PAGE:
A 26-year-old woman with an aggressive form of brain cancer has been given new hope after being treated with the malaria medicine chloroquine. Now scientists want to test the medicine on a larger group of patients.
“You have less than twelve months to live.”
This was what Lisa Rosendahl was told when she received the doctor’s prognosis one and a half years ago shortly afterward having discovered a tumor in her brain that had become resistant to both chemotherapy and other cancer treatments.
But thanks to an experimental effort using the drug called chloroquine, which is normally used to treat malaria, the researchers at the University of Colorado in the United States managed to make Lisa’s tumor susceptible to treatment.
Lisa Rosendahl is suffering from an aggressive form of brain cancer called glioblastoma. This type of cancer has the ability to resist cancer drugs. It relies on self-cannibalism called autophagy, in which cancer cells eat their own dead cells to make way for new cancer cells. This may ultimately lead to that cancer cells becomes immune to, for example, chemotherapy.
Autophagy is a normal process inside by which dead or damaged cells are removed and recycled to make way for new replacement cells. Taken from Greek, the term literally means “to eat oneself”, and it’s an important way of detoxifying and repairing the body.
The malaria medicine chloroquine is known to inhibit autophagy and with that knowledge in mind, the researchers decided to treat Lisa Rosendahl with a mixture of chloroquine and the cancer medicine called vemurafenib.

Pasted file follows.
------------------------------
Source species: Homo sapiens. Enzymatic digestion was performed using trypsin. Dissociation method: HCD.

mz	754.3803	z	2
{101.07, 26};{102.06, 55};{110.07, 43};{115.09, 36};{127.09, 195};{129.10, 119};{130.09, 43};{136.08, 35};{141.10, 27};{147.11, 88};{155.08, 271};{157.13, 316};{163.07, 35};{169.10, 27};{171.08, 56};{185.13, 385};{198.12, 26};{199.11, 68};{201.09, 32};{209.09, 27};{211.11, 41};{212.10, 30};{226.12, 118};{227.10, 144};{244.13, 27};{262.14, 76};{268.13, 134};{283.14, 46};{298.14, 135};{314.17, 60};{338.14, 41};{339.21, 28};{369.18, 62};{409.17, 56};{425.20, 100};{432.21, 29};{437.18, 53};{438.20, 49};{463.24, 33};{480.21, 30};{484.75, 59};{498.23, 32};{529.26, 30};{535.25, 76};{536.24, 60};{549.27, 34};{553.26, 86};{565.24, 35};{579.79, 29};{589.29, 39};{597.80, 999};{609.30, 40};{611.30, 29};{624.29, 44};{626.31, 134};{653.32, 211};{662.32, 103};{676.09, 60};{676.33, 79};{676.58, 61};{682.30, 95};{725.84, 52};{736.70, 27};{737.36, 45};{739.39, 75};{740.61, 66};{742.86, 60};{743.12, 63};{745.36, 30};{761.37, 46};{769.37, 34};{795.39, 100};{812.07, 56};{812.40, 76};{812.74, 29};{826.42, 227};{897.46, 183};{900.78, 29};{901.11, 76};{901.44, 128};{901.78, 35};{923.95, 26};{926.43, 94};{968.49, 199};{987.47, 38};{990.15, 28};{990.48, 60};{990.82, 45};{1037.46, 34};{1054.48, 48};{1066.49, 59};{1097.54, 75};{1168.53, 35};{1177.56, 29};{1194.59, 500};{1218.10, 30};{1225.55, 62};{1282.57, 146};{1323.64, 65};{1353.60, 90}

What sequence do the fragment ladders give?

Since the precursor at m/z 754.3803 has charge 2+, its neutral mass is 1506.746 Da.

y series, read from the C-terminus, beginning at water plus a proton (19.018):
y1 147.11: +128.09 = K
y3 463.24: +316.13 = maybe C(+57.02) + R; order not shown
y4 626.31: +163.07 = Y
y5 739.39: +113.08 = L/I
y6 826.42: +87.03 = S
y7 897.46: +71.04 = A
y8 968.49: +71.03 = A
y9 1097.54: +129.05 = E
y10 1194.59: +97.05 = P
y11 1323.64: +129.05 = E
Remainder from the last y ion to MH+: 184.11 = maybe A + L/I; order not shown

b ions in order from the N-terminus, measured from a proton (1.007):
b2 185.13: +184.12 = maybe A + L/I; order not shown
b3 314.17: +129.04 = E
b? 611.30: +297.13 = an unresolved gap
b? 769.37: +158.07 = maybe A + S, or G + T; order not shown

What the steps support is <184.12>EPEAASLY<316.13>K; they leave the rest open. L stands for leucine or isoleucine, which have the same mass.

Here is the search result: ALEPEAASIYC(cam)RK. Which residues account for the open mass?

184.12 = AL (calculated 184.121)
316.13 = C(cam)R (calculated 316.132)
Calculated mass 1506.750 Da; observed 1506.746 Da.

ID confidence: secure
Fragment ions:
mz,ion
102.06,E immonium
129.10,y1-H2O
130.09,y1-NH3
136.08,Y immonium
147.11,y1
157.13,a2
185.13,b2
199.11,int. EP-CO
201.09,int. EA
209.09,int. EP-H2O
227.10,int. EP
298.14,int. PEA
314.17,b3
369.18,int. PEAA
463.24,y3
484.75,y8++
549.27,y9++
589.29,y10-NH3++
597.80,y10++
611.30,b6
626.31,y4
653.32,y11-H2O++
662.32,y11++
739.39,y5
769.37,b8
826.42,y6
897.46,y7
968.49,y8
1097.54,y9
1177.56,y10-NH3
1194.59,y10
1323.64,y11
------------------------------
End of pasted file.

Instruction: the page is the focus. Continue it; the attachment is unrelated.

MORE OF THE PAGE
Vemurafenib had previously been used to push Lisa’s cancer past the tipping point of survival but then the cancer learned to use autophagy to pull itself back from the brink. Now with chloroquine nixing autophagy, vemurafenib started working again. Chloroquine effectively weakened the cancer’s defenses enough to get the vemurafenib drug working again.
“Miraculously, [Rosendahl] had a response to this combination,” “Four weeks later, she could stand and had improved use of her arms, legs, and hands.” said Jean Mulcahy-Levy, one of the researchers.
Together with her colleagues, Mulcahy-Levy have tried the therapy on two other cancer patients with successful results and the scientists now hope to do a larger clinical trial that explores the use of autophagy inhibition drugs on glioblastoma and beyond only BRAF+ cancers.
Since chloroquine has already earned FDA approval as a safe and effective (and inexpensive) treatment for malaria, the paper points out that it should be possible to “quickly test” the effectiveness of adding autophagy inhibition to a larger sample of cancer types.
Jean M Mulcahy Levy Shadi Zahedi Andrea M Griesinger Andrew Morin et al. Autophagy inhibition overcomes multiple mechanisms of resistance to BRAF inhibition in brain tumors DOI: http://dx.doi.org/10.7554/eLife.19671